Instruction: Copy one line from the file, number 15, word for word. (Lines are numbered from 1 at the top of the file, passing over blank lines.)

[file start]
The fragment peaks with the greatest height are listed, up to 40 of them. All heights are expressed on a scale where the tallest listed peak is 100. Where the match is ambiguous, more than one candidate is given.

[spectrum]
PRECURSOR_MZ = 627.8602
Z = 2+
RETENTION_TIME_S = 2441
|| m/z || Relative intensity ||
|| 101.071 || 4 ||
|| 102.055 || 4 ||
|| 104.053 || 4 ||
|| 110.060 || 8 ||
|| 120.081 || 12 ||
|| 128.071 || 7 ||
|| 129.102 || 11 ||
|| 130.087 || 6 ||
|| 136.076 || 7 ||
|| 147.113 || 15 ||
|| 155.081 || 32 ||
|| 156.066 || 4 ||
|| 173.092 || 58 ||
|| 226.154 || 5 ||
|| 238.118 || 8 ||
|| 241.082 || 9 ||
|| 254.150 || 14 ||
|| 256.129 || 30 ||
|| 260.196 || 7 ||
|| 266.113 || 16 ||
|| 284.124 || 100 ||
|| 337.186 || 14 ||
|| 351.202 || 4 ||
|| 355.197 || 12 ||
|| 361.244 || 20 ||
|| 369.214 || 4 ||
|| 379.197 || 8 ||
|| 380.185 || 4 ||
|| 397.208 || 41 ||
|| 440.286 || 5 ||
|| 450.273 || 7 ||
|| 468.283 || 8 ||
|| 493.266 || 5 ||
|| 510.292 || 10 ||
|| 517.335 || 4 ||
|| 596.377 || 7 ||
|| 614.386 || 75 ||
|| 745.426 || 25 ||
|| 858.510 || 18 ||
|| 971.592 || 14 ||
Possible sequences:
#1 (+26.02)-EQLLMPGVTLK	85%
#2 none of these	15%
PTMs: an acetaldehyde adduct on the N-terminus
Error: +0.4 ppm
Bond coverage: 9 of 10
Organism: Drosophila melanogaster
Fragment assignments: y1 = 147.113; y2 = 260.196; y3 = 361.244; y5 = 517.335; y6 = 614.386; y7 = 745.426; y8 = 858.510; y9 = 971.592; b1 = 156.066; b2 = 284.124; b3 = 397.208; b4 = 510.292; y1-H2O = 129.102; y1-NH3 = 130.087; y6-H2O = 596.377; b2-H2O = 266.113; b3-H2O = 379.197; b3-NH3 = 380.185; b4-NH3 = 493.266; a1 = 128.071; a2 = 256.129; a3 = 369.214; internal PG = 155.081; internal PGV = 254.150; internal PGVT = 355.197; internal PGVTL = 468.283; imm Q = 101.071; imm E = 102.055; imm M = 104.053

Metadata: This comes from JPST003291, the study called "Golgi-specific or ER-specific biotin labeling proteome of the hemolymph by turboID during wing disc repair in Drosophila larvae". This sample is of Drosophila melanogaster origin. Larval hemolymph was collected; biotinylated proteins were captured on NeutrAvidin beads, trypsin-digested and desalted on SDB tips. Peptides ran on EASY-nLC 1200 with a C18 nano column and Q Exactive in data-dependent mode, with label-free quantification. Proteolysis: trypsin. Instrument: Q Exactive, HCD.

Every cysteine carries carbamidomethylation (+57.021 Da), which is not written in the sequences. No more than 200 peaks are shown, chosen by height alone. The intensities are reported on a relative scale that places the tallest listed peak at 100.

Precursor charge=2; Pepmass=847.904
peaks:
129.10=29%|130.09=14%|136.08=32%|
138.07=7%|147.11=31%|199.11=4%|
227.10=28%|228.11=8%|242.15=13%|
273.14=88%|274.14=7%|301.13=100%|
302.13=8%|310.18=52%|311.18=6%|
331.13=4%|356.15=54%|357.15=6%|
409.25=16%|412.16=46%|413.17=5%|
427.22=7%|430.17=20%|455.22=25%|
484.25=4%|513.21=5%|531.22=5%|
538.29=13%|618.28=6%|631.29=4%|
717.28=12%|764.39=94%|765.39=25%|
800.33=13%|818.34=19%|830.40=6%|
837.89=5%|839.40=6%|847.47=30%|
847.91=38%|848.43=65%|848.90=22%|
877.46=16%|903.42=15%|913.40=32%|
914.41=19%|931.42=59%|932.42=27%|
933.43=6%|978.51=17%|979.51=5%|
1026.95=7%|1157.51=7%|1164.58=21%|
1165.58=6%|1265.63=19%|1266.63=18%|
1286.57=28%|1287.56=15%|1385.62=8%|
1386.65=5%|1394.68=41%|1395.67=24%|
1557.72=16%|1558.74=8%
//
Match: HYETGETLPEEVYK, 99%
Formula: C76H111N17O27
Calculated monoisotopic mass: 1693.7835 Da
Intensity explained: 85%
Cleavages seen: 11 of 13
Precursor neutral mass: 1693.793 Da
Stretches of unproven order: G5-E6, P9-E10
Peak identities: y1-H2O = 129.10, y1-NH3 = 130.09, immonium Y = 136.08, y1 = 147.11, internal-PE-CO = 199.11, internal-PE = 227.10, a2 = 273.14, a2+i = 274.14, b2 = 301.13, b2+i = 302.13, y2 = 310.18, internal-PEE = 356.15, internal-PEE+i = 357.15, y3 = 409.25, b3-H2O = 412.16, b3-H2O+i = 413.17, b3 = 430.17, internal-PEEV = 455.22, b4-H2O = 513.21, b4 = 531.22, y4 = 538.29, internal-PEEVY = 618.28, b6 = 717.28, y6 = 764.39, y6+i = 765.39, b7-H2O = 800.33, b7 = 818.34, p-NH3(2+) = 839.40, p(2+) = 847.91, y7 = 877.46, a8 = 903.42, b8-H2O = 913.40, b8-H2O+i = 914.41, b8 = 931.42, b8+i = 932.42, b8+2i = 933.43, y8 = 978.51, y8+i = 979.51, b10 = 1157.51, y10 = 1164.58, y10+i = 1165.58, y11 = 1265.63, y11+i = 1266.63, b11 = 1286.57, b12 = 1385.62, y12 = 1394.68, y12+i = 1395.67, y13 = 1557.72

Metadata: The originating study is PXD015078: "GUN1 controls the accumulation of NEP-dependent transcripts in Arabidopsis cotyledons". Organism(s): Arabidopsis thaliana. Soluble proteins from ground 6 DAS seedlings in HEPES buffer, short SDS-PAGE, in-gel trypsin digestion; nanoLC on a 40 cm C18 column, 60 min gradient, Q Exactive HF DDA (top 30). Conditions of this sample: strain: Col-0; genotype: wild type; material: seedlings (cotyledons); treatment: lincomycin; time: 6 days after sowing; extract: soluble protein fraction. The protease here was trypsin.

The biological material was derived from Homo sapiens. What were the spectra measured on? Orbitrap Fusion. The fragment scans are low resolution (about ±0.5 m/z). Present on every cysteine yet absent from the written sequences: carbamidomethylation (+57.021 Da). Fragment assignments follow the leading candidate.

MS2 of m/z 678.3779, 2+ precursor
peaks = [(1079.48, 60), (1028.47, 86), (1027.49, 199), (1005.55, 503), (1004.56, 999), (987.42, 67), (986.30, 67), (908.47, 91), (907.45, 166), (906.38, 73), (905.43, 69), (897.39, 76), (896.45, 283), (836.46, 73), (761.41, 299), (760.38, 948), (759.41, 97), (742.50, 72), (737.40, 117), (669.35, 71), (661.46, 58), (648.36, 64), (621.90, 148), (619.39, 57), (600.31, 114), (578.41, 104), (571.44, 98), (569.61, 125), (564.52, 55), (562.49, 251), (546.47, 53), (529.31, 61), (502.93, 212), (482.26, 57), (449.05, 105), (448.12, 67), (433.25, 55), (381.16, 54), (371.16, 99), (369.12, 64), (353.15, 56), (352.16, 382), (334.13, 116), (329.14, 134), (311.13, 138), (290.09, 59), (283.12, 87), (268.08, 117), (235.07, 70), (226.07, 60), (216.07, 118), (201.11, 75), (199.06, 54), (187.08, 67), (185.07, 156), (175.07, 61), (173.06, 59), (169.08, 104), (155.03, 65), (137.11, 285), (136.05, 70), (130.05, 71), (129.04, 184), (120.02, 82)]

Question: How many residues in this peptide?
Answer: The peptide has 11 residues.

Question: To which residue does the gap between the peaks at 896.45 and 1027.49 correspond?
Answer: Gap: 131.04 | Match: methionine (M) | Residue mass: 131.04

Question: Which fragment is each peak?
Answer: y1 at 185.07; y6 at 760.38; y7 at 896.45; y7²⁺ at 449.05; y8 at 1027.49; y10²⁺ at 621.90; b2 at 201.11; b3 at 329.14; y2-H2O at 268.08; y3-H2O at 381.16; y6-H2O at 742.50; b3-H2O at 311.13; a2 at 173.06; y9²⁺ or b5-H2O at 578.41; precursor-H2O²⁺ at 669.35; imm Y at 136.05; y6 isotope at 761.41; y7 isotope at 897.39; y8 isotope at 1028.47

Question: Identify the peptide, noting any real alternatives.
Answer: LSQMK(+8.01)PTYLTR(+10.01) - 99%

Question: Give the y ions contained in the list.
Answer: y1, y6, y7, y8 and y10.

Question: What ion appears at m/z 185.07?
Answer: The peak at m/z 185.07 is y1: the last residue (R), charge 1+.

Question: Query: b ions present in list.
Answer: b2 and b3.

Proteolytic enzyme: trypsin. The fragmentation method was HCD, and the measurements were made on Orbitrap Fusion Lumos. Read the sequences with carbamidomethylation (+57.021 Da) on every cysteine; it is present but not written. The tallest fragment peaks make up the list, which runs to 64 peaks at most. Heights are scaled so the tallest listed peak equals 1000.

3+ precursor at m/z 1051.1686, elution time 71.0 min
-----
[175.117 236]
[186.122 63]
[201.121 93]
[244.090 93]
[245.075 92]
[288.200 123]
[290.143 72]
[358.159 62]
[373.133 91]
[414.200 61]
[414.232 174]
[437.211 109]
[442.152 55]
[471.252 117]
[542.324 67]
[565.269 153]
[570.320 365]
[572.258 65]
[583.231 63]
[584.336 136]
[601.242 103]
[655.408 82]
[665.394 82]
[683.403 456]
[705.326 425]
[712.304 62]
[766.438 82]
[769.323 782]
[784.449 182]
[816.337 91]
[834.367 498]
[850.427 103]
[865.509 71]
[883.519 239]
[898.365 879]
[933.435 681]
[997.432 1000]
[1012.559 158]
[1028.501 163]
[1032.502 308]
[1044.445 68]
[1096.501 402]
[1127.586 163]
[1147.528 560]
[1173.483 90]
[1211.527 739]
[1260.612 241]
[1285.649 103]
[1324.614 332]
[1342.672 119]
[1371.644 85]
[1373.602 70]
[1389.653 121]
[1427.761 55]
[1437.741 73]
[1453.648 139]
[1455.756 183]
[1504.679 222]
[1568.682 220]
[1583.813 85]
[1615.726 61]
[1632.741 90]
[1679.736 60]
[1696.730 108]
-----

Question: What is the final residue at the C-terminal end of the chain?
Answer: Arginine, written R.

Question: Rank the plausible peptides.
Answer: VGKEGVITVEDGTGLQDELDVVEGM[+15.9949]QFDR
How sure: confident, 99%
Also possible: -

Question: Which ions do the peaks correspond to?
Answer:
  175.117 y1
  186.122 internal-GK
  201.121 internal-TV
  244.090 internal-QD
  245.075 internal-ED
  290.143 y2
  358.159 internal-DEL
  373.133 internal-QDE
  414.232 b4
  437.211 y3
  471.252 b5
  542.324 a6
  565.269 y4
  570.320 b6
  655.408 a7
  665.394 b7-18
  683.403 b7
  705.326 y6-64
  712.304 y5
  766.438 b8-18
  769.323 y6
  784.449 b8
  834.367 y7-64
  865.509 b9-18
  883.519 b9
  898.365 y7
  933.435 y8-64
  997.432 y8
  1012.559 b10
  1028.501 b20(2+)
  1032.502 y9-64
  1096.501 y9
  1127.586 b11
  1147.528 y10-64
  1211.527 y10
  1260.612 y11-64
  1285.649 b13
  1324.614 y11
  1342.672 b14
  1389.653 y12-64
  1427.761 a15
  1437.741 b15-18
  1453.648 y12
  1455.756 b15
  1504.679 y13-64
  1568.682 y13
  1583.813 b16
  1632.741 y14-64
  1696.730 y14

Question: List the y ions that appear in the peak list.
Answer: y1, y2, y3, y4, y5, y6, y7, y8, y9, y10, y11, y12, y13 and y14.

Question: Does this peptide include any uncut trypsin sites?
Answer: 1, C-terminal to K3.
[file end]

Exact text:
|| 136.076 || 7 ||